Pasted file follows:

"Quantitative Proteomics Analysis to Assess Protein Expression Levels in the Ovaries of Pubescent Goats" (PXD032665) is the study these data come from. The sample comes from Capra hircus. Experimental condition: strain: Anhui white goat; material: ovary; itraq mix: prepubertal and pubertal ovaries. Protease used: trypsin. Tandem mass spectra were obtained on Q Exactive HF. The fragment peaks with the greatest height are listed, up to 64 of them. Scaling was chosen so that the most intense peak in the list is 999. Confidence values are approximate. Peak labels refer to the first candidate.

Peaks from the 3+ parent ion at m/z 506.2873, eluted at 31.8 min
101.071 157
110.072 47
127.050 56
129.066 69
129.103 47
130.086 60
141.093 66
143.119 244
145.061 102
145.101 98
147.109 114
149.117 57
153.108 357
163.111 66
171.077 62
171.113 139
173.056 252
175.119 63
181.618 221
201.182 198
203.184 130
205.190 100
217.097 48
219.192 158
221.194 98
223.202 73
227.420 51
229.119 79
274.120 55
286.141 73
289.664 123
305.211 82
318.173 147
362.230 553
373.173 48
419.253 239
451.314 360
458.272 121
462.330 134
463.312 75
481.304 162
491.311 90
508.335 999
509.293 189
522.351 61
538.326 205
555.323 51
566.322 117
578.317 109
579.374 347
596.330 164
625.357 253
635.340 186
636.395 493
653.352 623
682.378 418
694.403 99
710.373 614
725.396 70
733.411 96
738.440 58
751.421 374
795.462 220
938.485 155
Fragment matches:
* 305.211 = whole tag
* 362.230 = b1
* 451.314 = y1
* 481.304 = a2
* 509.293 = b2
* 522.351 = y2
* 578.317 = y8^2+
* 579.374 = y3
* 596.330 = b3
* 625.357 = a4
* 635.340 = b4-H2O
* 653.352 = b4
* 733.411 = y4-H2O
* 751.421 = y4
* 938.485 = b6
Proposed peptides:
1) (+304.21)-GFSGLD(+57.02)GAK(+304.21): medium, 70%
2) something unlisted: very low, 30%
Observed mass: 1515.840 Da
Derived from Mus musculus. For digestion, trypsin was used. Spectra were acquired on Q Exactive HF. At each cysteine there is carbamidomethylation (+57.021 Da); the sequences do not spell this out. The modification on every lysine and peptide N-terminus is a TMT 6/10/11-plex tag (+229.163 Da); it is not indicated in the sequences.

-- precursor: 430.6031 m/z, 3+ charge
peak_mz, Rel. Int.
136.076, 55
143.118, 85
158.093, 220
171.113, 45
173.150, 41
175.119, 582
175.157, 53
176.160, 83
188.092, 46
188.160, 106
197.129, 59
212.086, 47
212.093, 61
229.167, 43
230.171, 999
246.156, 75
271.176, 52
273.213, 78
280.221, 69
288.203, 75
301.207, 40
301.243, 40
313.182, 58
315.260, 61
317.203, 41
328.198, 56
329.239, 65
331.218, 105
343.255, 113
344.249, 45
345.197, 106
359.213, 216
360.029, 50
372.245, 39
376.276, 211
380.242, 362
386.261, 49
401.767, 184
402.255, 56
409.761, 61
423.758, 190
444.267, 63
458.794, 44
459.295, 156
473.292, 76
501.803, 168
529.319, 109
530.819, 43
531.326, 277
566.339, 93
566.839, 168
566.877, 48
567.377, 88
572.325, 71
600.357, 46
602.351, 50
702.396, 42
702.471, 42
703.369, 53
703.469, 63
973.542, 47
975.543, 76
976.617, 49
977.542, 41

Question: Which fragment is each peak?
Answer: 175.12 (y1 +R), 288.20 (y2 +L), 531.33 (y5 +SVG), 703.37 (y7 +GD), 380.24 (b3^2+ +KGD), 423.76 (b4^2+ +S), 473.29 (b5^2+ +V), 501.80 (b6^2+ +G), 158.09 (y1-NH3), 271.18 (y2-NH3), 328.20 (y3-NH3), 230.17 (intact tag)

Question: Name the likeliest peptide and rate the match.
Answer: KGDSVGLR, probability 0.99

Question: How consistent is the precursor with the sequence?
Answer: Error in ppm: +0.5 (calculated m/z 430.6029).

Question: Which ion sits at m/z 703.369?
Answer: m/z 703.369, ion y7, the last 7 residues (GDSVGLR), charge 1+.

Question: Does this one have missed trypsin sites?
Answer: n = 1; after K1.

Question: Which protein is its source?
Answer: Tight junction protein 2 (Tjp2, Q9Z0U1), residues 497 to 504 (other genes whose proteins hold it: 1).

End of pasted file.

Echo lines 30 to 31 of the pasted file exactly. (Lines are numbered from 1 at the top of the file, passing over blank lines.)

229.119 79
274.120 55